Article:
GDPR – What’s a Data Protection Officer?


If you haven’t heard, GDPR, which stands for the General Data Protection Regulation, is a new European regulation (which also applies within the UK, even post-Brexit) that expands and enhances legal protections for consumers’ personal data.

If you’re a business that stores data about your customers, you need to take new measures to protect that information from hackers and other cyber threats. Of course, it’s a bit more complicated than that, so for a more complete description of this new legislation and its requirements, read this blog.

Among the new measures business owners must take, perhaps the most important is hiring a Data Protection Officer.

You might wonder:

  • What’s a Data Protection Officer? What do they do?
  • How do I know if I need to hire a Data Protection Officer?
  • How do I hire a Data Protection Officer?

Read on for the answers to all these questions, so you can avoid hefty fines.

How do you know if your business needs to hire a Data Protection Officer?

If your business conducts ‘regular and systematic data monitoring’ (we’ll go into this more later), or if you have more than 250 employees (or both), then you’ll need to hire a Data Protection Officer (DPO).

Not having a DPO when your business is legally required means fines. Moreover, not having one also means your data is more likely to be processed incorrectly when sent to the Supervisory Authorities (SAs), who oversee activities related to data (and that means fines). Plus, operating without a DPO to safeguard your data can result in more breaches (which means more fines).

If any part of your business processes customer data, from a marketing department analysing a target audience to a health insurance managing its policy offerings  —  or anything in between —  you’ll need one.

More generally, if serious data collection is something your business does on any scale, you may need a DPO to operate in Europe.

So what qualifies as ‘serious’ data collecting?

You’ll need to hire a DPO if you fall into any of the following three categories:

Public authority

If you don’t know what a public authority is, then you probably aren’t one. But it essentially applies to organisations that seek a charitable cause rather than profit.

If you carry out ‘large scale processing’ or ‘systematic monitoring’

This one is vague and captures a lot of activity. One common example is tracking the behaviour of your website visitors.

But if you store personal information about a lot of people, you’re likely going to need to figure out where your DPO is going to sit in your office.

If you deal with data related to criminal convictions and offences

If you work in law enforcement, or perhaps at a law office or anywhere else that stores information about criminal activity, you’ll need a DPO.

What’s the scope of a DPO’s job?

1. Keeping you in-line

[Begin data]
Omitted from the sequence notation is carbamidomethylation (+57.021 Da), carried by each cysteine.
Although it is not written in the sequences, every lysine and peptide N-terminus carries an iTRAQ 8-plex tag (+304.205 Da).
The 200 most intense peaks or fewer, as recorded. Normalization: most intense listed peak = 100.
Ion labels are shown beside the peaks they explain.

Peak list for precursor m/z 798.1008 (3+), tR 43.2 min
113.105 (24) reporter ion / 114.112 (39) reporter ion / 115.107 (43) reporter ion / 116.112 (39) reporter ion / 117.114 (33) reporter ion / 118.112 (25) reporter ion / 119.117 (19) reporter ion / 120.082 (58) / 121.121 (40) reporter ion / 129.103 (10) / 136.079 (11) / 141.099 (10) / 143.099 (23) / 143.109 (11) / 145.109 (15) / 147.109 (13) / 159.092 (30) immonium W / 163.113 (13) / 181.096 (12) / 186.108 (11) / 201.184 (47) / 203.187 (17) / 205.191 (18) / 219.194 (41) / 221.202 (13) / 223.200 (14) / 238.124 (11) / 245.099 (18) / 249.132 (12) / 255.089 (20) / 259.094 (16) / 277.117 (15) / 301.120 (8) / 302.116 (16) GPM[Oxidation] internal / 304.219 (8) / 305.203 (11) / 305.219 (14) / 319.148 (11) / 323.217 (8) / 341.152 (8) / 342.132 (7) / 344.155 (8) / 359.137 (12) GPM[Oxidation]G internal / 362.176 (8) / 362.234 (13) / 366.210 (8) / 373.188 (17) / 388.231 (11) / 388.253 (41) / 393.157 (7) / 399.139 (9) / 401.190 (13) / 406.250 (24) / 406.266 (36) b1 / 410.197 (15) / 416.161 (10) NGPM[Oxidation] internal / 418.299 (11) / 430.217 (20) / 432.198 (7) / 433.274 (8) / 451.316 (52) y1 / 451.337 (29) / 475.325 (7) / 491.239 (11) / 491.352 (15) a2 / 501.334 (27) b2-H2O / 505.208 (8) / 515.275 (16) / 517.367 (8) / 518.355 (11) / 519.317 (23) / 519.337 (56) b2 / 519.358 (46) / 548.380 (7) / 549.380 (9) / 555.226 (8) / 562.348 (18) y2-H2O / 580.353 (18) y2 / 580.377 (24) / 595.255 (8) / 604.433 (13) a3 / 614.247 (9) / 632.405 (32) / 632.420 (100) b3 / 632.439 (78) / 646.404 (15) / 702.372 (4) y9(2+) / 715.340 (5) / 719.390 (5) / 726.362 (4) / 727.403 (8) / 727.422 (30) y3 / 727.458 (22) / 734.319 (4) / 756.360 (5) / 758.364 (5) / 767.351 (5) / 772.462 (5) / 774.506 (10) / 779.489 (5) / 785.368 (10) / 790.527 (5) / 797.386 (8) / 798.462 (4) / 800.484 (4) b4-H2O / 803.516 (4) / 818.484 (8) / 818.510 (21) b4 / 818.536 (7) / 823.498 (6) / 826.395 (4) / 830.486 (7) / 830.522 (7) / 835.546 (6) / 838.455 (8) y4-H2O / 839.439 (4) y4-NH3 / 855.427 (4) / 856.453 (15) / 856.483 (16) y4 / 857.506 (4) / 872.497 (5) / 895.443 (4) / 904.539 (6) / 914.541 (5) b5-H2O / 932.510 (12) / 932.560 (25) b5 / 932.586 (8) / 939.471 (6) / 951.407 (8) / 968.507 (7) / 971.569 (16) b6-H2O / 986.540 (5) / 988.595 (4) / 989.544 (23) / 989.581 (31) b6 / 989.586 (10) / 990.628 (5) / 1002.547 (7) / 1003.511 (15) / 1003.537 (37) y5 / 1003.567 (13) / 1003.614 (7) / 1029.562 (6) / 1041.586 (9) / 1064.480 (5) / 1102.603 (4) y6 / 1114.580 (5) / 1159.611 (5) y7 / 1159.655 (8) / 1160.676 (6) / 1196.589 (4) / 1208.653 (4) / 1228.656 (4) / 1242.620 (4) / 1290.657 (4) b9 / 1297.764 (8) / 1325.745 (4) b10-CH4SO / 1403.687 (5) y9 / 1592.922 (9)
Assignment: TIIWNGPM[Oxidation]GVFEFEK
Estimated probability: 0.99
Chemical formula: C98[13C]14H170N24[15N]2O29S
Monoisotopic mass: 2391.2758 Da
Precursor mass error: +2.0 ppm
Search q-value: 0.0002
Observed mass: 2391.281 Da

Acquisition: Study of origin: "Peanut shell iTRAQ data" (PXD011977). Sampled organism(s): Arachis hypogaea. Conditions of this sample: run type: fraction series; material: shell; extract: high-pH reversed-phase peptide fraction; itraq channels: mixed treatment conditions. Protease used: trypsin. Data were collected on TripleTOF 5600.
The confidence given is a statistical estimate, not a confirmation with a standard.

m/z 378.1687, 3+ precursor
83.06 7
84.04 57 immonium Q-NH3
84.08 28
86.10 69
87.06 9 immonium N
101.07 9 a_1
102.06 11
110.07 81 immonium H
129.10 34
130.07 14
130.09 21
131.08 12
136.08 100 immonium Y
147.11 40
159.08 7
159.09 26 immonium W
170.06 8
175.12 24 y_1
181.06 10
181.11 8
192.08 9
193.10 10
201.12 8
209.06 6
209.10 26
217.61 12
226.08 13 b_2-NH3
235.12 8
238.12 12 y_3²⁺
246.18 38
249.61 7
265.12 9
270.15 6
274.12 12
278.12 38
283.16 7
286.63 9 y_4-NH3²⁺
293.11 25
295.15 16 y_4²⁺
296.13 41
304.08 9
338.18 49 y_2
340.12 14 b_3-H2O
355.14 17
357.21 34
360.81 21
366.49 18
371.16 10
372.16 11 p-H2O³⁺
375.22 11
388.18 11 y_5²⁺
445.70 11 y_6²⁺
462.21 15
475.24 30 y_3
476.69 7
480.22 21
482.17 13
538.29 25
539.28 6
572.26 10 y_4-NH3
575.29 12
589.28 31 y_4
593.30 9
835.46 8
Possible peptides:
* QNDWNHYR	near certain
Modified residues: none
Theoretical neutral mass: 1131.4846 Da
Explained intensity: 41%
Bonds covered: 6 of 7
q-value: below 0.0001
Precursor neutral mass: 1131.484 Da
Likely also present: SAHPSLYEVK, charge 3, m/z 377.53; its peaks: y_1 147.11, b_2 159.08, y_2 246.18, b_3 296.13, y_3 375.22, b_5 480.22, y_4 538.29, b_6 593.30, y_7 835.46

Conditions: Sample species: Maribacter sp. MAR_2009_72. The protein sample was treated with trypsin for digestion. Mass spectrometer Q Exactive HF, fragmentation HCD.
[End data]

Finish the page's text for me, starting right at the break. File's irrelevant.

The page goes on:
A big part of a DPO’s job is to make sure you’re GDPR compliant, so you don’t need to worry about it. They should keep tabs on you and make sure you adhere to your new legal obligation.

2. Giving you advice

Your DPO is your point of contact for any questions. How much will GDPR impact you? Ask your DPO. Can you email this batch of potential clients if they haven’t opted in to receive marketing materials? Ask your DPO.

3. Being your point of contact with the Supervisory Authority

Your DPO will communicate with the Supervisory Authorities that enforce adherence to GDPR.
This list, of course, is not exhaustive. The day-to-day work of your DPO will largely depend on your industry as well as how much data you collect and how you do it.

What does ‘large scale’ mean?

There was some initial confusion about whether or not this measure would apply to small-to-medium enterprises (businesses that employ 250 people or fewer).

But Peter Brown, the senior technology officer of the Information Commissioner’s Office (ICO), clarified at a conference in June 2017:

‘I’ve heard plenty of people talking about there being a DPO exemption for SMEs – this is absolutely not the case.’

So even SMEs and micro-businesses aren’t exempt. If you’re a small business, our advice is Ask a lawyer. The best answer here is going to be a nuanced one.

Is this something I can put off doing?

GDPR comes into effect on the 25th May 2018. So whether you procrastinate is up to you.

But remember that the early bird begins to hire a Data Protection Officer with adequate time and then isn’t fined £17 million pounds.

And don’t forget that, above all, your DPO should be your advocate. They’re there to keep you out of trouble.

Pick a good one.

John Marshall

Writer at UENI
John Marshall is a writer, editor and strategist now based in London. His work features on TimeOut (New York), Thrillist, The Huffington Post, and MTV Networks, among others. Follow him @brunodionmarsh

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